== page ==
It’s always didactic, isn’t it, the weekend? A bruising two- sometimes three- day period, with the brawls, boisterous noise, moments of magic, some not so pretty moments (yes, you Mainz goalkeeper Robin Zentner) and of course results, as ever leaves us with much to ponder:
Dortmund need to arrest slide
You could put up a motion of a person wearing flat shoes on glass slipping down and it would barely be any different from Dortmund’s current predicament. After opening the Bundesliga campaign with seven wins from seven, and raking in goals, the best result Die Schwarzgelben have achieved in their next four is letting a two-goal lead slip for a solitary point. The latest of those quartet of games was a defeat at home to Bayern Munich, as they not only failed to close the gap on the Bavarians, but fell further behind and out of the top two. In those four games, they’ve scored five times, meaning what’s happening upfront isn’t the problem, the fact that they’ve conceded 10 in that period is the cause. Their poor form has already all but cost them progress in the UEFA Champions League, and with Bayern moving at their current pace, needs to change for the better soonest, or the league could be gone by winter.
Defeat at the Bridge makes Mou’s tactics open to more scrutiny
Hands up if you expected Manchester United to setup to be cautious at Chelsea. Yes, none were in surprise when Jose Mourinho and his side turned up at the Bridge and decided to retreat. In truth, that tactic is neither uncommon, nor is it ill-advised, and more often than not it works. But with Manchester City still in turbo mode at the top, United could really ill-afford settling for a share of the spoils, and the pressure is going to be cranked up for the Red Devils after the International Break. Five points lost against a defensively-suspect Liverpool and a Chelsea side hitherto short on confidence will surely now seem rueful.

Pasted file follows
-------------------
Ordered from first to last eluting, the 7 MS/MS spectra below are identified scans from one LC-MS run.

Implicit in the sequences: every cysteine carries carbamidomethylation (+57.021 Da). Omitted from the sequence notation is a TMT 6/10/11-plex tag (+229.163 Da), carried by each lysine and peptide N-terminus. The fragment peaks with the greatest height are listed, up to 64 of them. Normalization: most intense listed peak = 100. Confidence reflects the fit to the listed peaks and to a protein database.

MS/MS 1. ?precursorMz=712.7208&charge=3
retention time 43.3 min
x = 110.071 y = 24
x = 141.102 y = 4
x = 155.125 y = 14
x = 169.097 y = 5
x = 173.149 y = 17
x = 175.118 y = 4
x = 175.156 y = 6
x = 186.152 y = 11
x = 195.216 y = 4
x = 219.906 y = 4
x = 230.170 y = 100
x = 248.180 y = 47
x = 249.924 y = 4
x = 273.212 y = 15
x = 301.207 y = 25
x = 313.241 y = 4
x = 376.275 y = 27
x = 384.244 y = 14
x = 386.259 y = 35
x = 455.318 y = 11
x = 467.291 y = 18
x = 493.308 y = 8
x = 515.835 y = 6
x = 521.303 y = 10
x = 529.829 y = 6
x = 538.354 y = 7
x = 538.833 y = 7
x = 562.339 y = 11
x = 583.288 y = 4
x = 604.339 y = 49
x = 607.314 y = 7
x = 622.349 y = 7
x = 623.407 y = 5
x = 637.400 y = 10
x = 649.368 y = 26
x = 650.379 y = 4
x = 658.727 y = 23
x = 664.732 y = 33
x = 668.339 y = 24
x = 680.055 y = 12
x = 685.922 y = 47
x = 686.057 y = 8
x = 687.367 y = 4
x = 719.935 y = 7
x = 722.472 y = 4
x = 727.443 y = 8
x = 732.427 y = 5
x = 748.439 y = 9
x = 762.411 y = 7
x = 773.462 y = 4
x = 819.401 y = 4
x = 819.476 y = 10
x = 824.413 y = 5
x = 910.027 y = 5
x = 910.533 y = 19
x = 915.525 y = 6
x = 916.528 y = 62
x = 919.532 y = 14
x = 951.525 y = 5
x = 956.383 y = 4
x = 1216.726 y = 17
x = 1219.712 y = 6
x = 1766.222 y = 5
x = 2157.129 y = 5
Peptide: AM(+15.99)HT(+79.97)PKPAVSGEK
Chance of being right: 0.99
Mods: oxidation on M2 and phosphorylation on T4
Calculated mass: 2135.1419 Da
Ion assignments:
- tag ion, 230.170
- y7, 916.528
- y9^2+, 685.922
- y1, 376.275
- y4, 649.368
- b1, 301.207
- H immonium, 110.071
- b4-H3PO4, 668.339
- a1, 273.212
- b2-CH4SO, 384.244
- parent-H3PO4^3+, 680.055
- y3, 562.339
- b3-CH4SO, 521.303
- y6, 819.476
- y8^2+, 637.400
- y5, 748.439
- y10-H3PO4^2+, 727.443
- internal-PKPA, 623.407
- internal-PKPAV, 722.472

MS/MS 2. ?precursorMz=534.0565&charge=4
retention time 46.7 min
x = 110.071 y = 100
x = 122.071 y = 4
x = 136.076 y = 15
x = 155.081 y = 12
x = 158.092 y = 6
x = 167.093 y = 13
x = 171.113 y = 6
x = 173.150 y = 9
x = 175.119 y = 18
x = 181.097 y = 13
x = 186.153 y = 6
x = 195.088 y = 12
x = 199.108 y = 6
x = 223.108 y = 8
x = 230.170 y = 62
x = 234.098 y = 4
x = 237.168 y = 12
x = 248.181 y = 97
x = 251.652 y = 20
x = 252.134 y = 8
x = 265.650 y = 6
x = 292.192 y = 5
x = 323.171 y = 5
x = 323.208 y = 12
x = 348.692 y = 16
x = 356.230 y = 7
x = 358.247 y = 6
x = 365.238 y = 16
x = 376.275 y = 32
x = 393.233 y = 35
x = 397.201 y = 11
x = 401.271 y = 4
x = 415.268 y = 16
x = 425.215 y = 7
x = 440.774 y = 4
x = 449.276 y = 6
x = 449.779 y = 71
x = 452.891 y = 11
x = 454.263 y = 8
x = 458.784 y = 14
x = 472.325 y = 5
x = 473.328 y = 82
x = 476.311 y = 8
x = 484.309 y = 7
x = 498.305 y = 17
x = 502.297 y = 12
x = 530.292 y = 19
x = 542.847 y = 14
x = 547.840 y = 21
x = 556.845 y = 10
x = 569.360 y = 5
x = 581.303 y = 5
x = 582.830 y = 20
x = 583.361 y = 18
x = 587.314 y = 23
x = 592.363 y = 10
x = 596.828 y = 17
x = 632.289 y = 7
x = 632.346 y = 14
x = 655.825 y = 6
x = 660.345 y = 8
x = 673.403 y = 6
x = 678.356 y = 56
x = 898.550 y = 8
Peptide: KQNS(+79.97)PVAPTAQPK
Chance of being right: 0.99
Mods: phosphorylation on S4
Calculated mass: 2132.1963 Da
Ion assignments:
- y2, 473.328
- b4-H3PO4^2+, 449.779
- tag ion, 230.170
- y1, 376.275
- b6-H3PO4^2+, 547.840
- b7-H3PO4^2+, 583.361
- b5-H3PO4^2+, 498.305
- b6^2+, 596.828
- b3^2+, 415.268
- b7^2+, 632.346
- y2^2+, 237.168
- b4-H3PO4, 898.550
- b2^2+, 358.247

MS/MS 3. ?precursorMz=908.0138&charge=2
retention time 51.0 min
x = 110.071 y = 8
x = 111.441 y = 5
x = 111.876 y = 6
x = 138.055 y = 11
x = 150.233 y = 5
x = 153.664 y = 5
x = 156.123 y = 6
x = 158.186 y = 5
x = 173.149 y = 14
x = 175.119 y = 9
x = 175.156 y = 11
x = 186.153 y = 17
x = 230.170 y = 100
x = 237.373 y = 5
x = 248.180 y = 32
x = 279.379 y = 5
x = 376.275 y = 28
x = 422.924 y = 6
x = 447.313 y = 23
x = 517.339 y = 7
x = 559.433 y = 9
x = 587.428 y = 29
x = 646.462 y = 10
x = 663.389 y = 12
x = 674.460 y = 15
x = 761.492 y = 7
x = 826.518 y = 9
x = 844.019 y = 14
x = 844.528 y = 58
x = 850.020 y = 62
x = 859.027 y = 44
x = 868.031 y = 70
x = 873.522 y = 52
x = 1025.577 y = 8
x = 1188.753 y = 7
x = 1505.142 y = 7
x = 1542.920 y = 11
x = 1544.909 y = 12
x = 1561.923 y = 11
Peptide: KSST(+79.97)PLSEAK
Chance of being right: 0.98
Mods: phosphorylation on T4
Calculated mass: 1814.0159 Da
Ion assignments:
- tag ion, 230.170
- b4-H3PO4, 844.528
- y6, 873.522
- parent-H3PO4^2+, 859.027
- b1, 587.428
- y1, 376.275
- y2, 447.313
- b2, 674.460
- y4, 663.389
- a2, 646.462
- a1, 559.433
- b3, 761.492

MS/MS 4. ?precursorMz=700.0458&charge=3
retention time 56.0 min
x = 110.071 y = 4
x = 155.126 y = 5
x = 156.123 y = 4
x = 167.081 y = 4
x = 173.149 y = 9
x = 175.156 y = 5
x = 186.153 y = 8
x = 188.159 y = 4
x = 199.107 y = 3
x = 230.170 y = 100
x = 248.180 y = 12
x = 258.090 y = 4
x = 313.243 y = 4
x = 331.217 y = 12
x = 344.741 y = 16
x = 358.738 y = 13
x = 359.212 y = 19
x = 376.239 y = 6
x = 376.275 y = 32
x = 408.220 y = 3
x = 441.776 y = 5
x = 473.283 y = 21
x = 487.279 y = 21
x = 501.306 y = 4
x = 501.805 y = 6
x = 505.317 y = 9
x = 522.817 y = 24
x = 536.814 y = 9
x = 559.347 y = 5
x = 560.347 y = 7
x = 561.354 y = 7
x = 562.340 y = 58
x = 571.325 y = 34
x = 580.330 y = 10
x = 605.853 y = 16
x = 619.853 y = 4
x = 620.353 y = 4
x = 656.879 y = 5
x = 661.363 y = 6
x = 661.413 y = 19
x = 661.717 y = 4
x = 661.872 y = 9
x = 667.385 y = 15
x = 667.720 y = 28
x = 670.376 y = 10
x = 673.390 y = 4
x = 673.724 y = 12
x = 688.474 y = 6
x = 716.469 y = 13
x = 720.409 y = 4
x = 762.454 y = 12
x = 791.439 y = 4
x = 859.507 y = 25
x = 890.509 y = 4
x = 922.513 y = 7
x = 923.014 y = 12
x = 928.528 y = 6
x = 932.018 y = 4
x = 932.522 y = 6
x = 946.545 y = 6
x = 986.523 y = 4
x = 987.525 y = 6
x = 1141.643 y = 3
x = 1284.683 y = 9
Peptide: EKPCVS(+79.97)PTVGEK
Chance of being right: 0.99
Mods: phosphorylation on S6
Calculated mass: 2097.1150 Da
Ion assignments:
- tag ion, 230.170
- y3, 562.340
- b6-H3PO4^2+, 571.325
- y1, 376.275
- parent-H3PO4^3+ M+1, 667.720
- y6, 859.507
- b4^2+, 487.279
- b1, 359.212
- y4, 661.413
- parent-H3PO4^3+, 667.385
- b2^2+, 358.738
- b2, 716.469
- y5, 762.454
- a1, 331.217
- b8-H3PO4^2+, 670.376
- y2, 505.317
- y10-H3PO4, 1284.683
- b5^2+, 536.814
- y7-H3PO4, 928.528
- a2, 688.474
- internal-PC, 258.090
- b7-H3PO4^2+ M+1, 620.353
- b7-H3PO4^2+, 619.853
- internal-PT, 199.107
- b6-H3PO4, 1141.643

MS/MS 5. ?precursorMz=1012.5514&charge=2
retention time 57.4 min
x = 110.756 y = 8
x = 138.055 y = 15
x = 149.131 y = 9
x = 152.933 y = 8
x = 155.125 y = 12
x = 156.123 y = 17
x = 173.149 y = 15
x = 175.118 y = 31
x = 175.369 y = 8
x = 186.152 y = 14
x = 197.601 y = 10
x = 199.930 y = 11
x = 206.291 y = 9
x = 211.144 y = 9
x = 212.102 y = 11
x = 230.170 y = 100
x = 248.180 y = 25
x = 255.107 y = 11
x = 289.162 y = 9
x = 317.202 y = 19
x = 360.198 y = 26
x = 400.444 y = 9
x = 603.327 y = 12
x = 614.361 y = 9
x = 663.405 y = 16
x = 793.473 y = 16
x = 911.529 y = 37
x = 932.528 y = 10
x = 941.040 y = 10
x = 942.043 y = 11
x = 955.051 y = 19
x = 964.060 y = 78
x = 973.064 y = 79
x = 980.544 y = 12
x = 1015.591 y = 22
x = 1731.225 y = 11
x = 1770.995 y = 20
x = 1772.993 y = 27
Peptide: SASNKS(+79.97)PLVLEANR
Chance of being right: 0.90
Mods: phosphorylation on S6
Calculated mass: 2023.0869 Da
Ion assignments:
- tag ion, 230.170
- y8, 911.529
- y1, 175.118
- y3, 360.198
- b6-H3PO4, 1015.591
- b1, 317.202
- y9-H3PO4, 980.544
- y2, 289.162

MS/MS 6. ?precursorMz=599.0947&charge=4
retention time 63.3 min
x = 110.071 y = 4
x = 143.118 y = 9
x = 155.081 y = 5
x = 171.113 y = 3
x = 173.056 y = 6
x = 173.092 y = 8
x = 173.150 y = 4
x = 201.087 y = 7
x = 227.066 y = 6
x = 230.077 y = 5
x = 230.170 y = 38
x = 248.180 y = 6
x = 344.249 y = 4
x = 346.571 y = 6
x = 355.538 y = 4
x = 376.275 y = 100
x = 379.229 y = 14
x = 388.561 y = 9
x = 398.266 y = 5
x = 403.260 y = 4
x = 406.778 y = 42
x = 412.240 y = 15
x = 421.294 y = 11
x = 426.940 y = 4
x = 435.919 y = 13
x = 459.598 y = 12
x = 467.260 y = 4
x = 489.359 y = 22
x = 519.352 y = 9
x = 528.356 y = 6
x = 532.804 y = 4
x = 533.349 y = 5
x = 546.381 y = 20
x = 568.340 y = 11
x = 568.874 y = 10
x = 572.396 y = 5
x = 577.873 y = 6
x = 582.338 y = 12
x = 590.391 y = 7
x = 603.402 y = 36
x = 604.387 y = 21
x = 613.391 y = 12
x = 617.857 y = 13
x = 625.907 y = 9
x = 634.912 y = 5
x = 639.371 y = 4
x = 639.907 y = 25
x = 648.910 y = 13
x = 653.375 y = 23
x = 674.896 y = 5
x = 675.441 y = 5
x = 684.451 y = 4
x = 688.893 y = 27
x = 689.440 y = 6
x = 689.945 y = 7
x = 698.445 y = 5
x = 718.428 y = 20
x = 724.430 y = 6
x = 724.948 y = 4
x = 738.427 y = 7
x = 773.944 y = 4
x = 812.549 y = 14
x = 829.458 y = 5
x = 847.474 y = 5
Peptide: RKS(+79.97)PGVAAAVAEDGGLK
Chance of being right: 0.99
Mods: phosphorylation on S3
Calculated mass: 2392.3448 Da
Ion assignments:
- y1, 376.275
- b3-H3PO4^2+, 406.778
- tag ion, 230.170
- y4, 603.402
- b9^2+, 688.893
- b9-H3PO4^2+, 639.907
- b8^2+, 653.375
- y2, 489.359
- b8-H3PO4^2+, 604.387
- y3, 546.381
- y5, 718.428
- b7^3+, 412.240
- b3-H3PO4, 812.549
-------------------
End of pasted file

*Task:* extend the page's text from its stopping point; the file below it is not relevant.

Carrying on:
Valencia look the business
Seven wins in a row, 26 goals scored, eight conceded, it’s been a rapid change in fortune under Marcelino for Valencia, the confidence oozing from the players from all sides of the pitch is clear to see. They’re still just four points behind Barcelona, four ahead of Madrid sides Real and Atletico, have not European commitments, and the big sides still don’t fully convince; a title charge this term is not unfathomable. With the leaders coming to the Mestalla at the end of November, they might offer up a big statement to the rest of La Liga.
It seems like West Ham took too long to act
After months of scrutiny, pressure and speculation, at times exasperatingly so, West Ham have finally let go of Slaven Bilic with the club in the relegation zone, but that probably begs the question ‘why not earlier?’. The performances hardly improved under the Croatian, some laboured wins granted him constant stays of execution, and the continuous pressure on the manager was hardly helping, even Bilic admitted this weekend that he had no idea when asked whether he’d be sacked. He finally has been, but that decision makes the ones to keep him on earlier seem rather pointless now.
Mahrez might just be finding his feet
An assist last weekend, a goal in this one, there seems to be some new life in Riyad Mahrez. Not just his end products in truth, his driving runs, his turns and control of play which struck fear into defenders in Leicester’s title-winning season seems to be returning as well. Perhaps he needed a new manager to galvanise him back into his old mould, should that be the case, Nigeria might just be glad they’ve qualified for the World Cup already as they face Mahrez and his new Algerian national team coach Rabah Saadane in a few days.